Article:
According to self-determination theory people have three basic psychological needs: autonomy, competence, and relatedness. When these needs are satisfied, you’re more likely to be motivated and feel satisfaction with your life, and you’re further along the path to flourishing. Unfortunately, when those needs aren’t met, you are likely to feel dissatisfied and unhappy. So let’s talk about each one of these needs.
Autonomy refers to the extent to which you feel like you have control over your life and decisions that face you. You feel like you have the freedom to make choices that align with your values, interests, and purpose. Regular listeners know that I’m a huge proponent of taking steps to increase your feelings of control. When you feel like you’re more in control, it not only increases your well-being through autonomy, but it also motivates you to take actions that will move you towards a fulfilling life. After all, if you feel like you don’t have any autonomy, what’s the point of taking action?
Competence refers to feeling like you’re effective and capable in your activities. Feeling competent leads to feeling confident in your abilities; like autonomy, feelings of competence also motivate you to take action to pursue your goals and your purpose. Again, if you don’t feel confident in your abilities, you’re less likely to take steps to serve your purpose or to live the sort of life you want to live.
Relatedness refers to the need for social connections and a sense of belonging. Like autonomy and competence, relatedness increases your feelings of satisfaction and well-being. Of course, you don’t have to feel connected to everyone around you, but you do need to feel like you’re a part of a community and have a sense of being connected to others.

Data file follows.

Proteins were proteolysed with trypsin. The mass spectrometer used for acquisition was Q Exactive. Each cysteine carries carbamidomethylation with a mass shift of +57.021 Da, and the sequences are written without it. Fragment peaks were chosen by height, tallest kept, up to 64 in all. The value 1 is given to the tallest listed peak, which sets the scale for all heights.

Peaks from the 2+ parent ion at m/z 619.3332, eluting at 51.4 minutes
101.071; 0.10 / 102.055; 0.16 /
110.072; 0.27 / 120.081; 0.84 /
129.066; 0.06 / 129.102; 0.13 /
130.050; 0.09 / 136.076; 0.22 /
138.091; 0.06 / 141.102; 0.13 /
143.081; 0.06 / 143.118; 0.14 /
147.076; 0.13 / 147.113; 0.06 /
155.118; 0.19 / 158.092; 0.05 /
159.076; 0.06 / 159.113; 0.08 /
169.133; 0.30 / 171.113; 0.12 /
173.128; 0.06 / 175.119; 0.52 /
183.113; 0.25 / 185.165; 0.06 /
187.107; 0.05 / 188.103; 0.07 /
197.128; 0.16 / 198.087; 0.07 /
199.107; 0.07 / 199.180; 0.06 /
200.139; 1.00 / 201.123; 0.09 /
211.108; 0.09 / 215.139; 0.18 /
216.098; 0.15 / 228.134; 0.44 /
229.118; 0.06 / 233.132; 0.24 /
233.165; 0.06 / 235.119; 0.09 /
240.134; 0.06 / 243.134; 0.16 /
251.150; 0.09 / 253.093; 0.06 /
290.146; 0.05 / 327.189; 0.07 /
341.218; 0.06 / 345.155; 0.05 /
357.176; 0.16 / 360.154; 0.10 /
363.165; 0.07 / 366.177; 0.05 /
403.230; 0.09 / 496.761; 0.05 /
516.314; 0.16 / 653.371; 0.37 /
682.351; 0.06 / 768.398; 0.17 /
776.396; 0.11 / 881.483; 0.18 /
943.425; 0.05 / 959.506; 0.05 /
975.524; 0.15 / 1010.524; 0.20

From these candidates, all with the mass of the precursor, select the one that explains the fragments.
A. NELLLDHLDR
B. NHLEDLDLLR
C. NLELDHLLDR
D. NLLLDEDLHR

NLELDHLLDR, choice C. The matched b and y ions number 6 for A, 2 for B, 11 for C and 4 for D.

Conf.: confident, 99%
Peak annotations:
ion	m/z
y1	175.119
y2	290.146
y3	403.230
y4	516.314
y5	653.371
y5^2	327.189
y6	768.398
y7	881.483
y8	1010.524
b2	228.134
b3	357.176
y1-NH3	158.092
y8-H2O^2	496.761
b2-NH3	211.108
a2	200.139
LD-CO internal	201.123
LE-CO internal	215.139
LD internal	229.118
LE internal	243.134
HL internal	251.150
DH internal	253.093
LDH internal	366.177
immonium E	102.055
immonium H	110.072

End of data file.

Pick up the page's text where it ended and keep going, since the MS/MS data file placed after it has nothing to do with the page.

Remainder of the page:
All three of these can help you experience something called autonomous motivation. We can categorize motivation into broad two types, autonomous motivation and controlled motivation. Autonomous motivation occurs when you’re motivated by your own interests, goals, and values. Controlled motivation, in contrast, occurs when you’re motivated by external factors, such as rewards or pressure from others. Autonomous motivation comes from an inherent desire to engage in some activity rather than doing it because of some external reward or pressure. Take this podcast, for example. I do the podcast because I feel like it helps me serve my purpose in life, to help others flourish. Nobody pays me, nobody forces me. I produce Live Well and Flourish because I find it personally meaningful. Because of that, doing this podcast is intrinsically rewarding, which increases my flourishing. When you think about it this is a pretty good situation, I boost my flourishing by helping you boost yours. Nice, right?